A few months ago, one of our staff members caught up with Adrian Chadd, an eager lover of tech who assisted with the setup of WA-IX. 25 years on, Adrian has moved to California and now works for Facebook on a number of virtual reality and augmented reality prototype projects and continues to help with networking using his wide range of expertise.
Starting out in his first Internet job at PSINet, he met a lot of people, and as a young, enthusiastic type, he looked up to the entrepreneurs who built their own ISPs. He said, “I was the annoying little kid that was enthusiastic about learning”. He began with coding and admin work, then later moved into peering as it became more prominent, eventually being remote hands for smaller ISPs, and continued working in different roles on several projects and development work until he moved to California in 2011.
When asked about his recollection of the early days of WA-IX, Adrian recalled that some initially found it hard to connect to WA-IX as they were used to CCIEs and relied on staff who had the expertise to do it, but thanks to Adrian, along with a couple of others, they were able to get connected. He went on to talk further about the earlier days when ISPs weren’t working together, just purchasing upstream: “Although there were several attempts over East to make peering work that didn’t seem to take – eventually, Perth ISPs decided to do it themselves”. He also recounted the time he set up a 2Mbps wireless link between the Synet building in Subiaco and Paradox Digital in the Bank West building and remembers being on a ladder at the very top of the Bank West tower connecting a cable to the antenna… We’re really pleased you survived that one, Adrian!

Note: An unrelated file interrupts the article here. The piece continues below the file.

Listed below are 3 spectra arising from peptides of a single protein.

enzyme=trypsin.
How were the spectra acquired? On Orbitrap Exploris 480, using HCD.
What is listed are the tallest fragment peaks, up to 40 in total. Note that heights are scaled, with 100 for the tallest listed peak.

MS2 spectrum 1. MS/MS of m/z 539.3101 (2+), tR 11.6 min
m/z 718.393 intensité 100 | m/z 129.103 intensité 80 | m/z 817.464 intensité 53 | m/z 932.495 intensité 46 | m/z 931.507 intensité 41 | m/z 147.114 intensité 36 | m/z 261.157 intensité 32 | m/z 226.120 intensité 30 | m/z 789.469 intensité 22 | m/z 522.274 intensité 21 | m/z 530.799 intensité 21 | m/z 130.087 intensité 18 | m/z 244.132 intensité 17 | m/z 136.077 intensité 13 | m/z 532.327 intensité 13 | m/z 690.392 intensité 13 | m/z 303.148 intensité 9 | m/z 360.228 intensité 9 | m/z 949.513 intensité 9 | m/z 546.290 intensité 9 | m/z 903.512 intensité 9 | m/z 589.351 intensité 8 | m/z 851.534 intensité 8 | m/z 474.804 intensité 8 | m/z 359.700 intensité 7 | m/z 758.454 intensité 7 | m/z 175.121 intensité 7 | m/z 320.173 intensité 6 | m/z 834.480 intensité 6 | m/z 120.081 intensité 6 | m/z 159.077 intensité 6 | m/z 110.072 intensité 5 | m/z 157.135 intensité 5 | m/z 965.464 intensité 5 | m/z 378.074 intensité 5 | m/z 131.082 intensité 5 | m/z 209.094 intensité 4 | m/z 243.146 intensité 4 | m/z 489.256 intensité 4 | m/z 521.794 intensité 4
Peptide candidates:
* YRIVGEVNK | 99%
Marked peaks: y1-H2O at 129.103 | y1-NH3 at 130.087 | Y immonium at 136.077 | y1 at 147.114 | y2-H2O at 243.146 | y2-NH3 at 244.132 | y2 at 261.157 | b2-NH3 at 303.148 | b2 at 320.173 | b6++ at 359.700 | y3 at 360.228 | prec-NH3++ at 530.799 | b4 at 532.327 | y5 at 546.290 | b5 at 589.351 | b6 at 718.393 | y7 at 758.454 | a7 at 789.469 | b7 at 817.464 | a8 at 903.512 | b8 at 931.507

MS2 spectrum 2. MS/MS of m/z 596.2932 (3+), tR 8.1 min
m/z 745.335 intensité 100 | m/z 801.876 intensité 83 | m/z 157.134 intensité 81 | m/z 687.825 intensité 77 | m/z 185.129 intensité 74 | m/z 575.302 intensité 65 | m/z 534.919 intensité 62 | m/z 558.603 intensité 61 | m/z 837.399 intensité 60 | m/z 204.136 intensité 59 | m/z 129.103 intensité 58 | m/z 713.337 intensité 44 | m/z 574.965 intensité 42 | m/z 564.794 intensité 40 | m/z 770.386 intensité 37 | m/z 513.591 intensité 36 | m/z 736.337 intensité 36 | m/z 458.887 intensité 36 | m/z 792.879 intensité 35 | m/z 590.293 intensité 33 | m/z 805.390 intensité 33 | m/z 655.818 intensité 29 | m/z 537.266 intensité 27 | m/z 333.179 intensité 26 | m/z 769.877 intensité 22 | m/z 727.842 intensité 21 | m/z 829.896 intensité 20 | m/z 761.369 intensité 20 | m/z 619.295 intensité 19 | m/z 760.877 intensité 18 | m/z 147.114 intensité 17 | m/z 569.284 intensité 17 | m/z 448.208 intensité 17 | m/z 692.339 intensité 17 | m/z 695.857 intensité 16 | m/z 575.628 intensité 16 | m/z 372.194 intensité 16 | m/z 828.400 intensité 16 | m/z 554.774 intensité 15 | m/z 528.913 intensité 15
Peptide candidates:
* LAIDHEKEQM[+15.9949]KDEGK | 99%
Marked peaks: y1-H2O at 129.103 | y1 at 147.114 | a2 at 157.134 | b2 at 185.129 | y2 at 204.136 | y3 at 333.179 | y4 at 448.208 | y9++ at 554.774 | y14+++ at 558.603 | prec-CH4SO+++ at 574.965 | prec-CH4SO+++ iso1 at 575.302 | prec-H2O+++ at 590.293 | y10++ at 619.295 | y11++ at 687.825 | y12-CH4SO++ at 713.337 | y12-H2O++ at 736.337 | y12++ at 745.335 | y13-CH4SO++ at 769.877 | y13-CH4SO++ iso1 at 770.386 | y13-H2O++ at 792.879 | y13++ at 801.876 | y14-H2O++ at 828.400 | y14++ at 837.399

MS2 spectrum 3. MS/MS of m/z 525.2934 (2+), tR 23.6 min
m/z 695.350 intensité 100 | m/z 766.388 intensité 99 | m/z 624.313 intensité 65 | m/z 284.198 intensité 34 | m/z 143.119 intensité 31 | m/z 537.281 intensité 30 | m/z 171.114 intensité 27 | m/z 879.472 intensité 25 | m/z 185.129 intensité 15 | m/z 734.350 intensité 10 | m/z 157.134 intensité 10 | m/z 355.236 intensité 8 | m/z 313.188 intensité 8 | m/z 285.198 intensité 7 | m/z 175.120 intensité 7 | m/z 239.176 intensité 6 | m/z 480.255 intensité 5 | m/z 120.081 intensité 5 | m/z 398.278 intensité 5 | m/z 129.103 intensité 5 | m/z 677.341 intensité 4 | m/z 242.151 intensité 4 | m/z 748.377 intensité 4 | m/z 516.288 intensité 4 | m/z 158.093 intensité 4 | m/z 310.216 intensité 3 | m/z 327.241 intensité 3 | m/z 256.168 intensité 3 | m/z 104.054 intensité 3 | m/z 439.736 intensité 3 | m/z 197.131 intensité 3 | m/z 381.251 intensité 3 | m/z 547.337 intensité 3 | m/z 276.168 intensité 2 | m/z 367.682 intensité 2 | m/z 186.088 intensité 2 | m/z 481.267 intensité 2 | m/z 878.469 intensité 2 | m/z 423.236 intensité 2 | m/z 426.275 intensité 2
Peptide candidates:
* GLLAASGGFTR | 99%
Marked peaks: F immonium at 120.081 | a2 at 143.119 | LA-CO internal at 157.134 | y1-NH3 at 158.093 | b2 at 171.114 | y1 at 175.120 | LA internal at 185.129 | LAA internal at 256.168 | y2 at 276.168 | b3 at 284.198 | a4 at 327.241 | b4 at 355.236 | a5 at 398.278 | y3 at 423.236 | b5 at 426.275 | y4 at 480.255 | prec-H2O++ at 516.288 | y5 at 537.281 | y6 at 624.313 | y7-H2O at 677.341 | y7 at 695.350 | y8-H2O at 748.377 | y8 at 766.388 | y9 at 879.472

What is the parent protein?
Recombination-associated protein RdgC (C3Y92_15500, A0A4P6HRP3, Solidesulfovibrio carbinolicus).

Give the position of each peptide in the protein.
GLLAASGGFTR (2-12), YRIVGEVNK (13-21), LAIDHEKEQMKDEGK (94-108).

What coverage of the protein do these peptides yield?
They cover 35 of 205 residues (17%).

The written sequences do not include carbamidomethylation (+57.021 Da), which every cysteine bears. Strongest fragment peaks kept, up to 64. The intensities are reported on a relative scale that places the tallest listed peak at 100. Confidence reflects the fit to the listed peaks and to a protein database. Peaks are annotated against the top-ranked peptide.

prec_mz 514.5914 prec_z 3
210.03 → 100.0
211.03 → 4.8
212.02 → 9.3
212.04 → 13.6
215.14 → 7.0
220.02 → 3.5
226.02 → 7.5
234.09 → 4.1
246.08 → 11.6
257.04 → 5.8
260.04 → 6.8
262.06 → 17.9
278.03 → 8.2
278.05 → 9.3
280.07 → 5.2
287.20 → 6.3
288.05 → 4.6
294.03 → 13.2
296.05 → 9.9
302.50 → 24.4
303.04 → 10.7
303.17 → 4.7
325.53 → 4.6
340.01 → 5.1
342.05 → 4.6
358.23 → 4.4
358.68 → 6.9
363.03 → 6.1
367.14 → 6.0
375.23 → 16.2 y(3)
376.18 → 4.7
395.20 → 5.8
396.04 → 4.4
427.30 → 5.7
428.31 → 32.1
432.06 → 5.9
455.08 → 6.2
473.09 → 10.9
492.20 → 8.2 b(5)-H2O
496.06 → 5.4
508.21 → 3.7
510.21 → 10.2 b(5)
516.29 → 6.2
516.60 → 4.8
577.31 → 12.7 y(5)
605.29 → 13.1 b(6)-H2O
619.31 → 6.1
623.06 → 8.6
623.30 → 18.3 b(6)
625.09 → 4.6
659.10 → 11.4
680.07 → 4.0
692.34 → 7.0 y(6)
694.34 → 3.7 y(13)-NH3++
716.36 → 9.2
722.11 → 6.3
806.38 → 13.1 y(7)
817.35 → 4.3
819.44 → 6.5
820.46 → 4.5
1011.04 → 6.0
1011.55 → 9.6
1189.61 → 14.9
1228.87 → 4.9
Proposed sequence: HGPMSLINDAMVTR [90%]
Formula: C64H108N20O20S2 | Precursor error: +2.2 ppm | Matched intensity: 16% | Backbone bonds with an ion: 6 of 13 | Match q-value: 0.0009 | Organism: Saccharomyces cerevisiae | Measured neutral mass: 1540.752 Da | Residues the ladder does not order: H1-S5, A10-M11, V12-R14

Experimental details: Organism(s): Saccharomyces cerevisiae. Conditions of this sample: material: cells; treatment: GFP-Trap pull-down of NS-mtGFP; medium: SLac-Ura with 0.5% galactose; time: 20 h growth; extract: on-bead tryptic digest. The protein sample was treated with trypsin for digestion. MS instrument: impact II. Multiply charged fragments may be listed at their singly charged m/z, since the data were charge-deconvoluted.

He finished off by sharing his thoughts about WA-IX and peering in general, “I’m glad that peering in Australia is still a thing. That people in Australia take it seriously, and it has moved from commercial transit interest. It sort of seems like there is this side to peering that is fundamentally Australian ‘of getting shit done’. It all started in a cheap closet that turned into an Internet hub. Everyone connected, however, they could, some by fibre, some by ethernet [copper] or whatever they had on hand. It really all started with people getting connected any way they could to get shit done.”